China clashes with G20 business lobby group over support for state-owned companies
Disagreement over Beijing’s support for SOEs exposes fundamental divisions between China and world’s other leading economies
A rare open row has broken out between Beijing and an international business group affiliated with the Group of 20 over the role of state-owned enterprises, reflecting a fundamental division between China’s views and those of other major economies.
Business 20, an advisory group that represents the views of the private sector, last week issued a communique calling for an end to state-related competitive distortions, but the wording met with strong objections from a Beijing-backed business group.
On Friday, the China Council for the Promotion of International Trade, a semi-governmental trade advocacy group, insisted that the B20 proposal should not be submitted to G20 leaders at their next summit and demanded revisions to the sections covering state-owned enterprises (SOEs).
It claimed that the proposal had ignored concerns expressed by Chinese business delegates at a B20 meeting in Argentina on Friday, adding that it one-sidedly highlighted market distortions, excess capacity and corruption in the SOE sector.
G20 leaders will discuss the communique when they meet in Buenos Aires on November 30 and December 1, but the quarrel exposes the deep divisions between Beijing and other countries over the management of its state-owned behemoths.
It also casts a shadow over the future of the G20, which emerged as a new global governance platform after the 2008 financial crisis to give China and other emerging economies a seat at the table when the world’s economic future is at stake.
Although the world’s 20 biggest economies have often found it hard to agree upon binding targets or concrete action, up to now they have managed to voice a consensus on general principals such as promoting growth and employment despite the divisions the latest spat exposes.
The B20 is an advisory group to with no formal powers, but it represents the voice of the international business community and makes policy recommendations to G20 governments.
Chinese business executives who joined the B20’s 156-member trade and investment task force this year included Guo Ningning, executive director of the Agricultural Bank of China, one of the country’s biggest state-owned banks, and Sun Yongcai, vice party secretary at the state-owned train manufacturer CRRC.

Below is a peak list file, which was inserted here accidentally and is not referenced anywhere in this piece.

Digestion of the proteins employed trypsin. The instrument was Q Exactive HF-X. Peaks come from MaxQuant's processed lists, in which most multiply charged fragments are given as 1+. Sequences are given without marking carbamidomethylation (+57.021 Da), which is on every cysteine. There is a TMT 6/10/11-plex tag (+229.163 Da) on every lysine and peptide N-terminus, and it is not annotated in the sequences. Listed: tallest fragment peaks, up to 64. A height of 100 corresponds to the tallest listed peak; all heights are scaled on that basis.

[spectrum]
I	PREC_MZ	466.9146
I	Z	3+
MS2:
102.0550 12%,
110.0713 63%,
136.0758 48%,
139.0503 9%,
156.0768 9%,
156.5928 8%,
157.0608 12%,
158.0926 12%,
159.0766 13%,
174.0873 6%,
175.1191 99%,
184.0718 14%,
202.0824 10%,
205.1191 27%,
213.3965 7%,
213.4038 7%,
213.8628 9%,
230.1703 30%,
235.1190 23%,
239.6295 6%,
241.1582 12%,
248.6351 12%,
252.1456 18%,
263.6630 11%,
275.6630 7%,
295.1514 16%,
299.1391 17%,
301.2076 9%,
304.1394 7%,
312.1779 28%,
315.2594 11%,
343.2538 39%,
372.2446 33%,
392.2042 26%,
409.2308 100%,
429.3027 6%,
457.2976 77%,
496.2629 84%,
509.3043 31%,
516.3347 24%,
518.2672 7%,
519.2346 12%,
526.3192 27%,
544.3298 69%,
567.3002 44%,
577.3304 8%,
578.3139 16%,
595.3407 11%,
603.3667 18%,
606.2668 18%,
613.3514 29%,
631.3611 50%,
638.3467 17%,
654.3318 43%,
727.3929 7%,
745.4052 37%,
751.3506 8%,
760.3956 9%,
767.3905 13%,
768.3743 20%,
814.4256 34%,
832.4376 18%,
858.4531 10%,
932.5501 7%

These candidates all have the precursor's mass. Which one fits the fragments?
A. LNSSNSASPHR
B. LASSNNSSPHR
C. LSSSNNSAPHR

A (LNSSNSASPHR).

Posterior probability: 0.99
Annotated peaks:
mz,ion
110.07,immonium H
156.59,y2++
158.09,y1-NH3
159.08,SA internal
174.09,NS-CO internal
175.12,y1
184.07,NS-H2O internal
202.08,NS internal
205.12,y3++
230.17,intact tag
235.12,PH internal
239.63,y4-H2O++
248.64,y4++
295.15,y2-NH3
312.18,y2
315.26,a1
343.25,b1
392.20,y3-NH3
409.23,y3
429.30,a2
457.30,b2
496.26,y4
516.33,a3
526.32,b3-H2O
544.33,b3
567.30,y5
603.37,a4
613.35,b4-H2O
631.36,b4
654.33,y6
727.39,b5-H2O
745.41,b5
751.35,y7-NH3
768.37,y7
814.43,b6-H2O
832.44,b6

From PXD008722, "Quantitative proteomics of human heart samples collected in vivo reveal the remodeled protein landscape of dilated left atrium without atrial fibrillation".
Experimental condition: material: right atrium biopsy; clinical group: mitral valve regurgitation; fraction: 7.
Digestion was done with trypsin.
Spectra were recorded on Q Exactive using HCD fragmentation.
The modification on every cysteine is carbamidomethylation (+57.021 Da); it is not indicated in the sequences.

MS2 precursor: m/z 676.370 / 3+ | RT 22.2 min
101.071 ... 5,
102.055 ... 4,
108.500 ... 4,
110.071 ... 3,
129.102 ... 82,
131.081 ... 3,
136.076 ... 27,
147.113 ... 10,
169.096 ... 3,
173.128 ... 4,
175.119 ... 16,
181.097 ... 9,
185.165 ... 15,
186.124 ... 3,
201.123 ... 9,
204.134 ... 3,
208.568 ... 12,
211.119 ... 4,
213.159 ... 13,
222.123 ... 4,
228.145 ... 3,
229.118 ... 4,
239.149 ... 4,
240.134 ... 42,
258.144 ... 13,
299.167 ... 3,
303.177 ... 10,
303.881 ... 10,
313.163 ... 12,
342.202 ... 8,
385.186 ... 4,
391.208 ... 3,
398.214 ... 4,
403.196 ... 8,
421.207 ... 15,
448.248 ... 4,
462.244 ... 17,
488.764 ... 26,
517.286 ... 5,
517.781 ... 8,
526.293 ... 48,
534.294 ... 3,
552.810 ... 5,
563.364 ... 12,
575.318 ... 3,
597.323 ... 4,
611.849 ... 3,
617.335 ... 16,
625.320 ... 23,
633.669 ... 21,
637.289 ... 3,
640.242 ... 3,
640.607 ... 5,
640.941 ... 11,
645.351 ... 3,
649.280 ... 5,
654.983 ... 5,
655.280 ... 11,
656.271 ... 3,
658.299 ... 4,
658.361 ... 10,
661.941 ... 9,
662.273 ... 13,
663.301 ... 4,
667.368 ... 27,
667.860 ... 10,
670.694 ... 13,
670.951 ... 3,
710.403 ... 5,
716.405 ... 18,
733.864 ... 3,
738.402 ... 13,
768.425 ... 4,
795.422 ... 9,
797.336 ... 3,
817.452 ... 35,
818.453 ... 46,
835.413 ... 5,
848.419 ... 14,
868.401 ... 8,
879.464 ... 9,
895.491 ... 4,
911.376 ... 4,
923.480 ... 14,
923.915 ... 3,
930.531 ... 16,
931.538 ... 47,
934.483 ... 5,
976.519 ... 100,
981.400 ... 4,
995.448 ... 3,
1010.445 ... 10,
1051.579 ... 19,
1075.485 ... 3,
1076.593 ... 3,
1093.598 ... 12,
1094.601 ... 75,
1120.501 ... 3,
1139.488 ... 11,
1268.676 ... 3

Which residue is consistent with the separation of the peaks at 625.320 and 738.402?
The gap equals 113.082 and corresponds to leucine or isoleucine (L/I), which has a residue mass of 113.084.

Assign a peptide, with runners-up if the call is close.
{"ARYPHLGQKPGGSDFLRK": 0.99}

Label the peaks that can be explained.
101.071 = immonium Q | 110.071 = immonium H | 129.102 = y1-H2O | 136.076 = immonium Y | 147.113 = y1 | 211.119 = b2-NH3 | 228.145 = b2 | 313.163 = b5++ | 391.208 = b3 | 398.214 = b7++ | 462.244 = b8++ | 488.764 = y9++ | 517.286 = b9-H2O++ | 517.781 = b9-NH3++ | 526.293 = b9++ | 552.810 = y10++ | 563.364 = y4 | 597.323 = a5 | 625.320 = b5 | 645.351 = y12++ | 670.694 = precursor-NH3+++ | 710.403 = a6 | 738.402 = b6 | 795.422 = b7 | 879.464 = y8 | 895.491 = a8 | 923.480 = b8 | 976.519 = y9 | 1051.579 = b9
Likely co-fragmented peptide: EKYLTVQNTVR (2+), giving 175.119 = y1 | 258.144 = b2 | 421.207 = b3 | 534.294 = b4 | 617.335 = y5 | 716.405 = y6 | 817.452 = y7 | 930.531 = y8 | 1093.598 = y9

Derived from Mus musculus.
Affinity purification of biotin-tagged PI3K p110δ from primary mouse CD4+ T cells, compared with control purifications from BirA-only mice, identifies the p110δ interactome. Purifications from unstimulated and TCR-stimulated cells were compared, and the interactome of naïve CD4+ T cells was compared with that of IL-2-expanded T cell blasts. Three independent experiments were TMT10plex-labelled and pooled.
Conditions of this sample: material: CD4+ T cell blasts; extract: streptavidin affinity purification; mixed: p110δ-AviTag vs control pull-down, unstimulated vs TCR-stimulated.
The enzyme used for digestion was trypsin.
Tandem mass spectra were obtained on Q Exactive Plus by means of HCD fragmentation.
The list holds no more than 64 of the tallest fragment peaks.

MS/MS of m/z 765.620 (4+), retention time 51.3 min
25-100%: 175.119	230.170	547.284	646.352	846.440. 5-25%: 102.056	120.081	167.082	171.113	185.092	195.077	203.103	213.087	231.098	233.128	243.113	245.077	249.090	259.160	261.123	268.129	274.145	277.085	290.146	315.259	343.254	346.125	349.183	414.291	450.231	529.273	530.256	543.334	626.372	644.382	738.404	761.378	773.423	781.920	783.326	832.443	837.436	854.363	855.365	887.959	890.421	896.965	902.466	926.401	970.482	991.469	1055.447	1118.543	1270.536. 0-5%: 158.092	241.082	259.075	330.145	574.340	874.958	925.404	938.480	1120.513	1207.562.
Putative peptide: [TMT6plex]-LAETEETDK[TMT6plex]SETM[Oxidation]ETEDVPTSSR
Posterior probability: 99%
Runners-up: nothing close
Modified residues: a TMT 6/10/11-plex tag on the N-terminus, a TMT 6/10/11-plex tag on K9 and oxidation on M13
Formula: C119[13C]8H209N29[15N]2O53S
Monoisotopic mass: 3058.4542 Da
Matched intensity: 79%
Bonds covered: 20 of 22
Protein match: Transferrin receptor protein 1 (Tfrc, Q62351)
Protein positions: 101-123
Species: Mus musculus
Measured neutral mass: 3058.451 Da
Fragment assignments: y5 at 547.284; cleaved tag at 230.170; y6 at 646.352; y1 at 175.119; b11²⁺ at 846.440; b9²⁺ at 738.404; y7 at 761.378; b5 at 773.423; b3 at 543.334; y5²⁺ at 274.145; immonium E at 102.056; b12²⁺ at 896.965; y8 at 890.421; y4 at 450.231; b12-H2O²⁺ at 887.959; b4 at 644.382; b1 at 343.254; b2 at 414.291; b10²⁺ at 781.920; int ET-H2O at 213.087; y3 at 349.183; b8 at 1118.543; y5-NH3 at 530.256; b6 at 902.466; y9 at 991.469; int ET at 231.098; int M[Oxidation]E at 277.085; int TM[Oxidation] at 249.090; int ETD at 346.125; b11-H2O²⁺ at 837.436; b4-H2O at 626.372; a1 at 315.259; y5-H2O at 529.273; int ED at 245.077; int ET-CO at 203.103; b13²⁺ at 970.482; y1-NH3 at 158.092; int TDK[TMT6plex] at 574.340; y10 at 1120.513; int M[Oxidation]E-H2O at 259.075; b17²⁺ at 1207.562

An earlier paper on the B20’s trade agenda, which provided a basis for its communique, suggested G20 leaders should reach an agreement about government-driven competitive distortions.
“The agreement would require significant lessening, limitation, and/or complete elimination of policies that accord preferential treatment to SOEs,” the paper said.
“We suggest it would be advisable to immediately create a working team to advice G20 leaders on the specific technical alternatives.”
In China’s case, such a measure could target the subsidies, debt relief and favourable loans given to state-owned companies.
The Chinese government has traditionally played an active role in B20 and G20 meetings.
In September 2016, President Xi Jinping attended the opening ceremony of the B20 Summit in Hangzhou in eastern China.
In his speech he said G20 economies should “jointly foster open and transparent global trade and investment governance to cement the multilateral trading regime”.
If the B20’s advice on SOE reform does appear in the final G20 communique later this year, it may force China to ditch the multilateral approach Xi has long espoused, Zhao Xijun, a professor of finance from Renmin University in Beijing, said.
“If such communique does change other countries’ policies toward China, then Beijing might have to negotiate with them one-by-one, inevitably shifting from multilateralism to unilateralism or bilateralism,” Zhao said.
Domestically, the debate about the favourable treatment Chinese SOEs receive surfaces every few years, particularly when the economy starts to slow down.
The situation has been exacerbated this year by the trade war after US President Donald Trump singled out state policies as one of the factors that unfairly distorted free trade.
In an attempt to assuage the criticism, Xi said last month that SOEs should become more competitive and pledged “unswerving support” for private companies.
But for some economists and close China watchers question whether Xi’s words indicate any real intention of introducing market forces and remain unconvinced by China’s road map for reforming SOEs.
“It was very clear to me that China is really under pressure to introduce more market-friendly measures, especially as regards production.
“This obviously clashes with SOEs, and mixed ownership reform is not something the West believes in,” Alicia Garcia Herrero, chief economist of Natixis, said.
Last month Herrero attended an event on trade relations between China, the US and EU organised by the Brussels-based think tank Bruegel. She said the Chinese officials who attended the event, including Zhou Xiaochuan, the former governor of the central bank, argued that state behemoths such as Sinopec or Industrial and Commercial Bank of China, should be treated as private entities because they were listed on the stock market.
But she said the low number of publicly held shares in those companies made it nearly impossible to convince the West with such argument.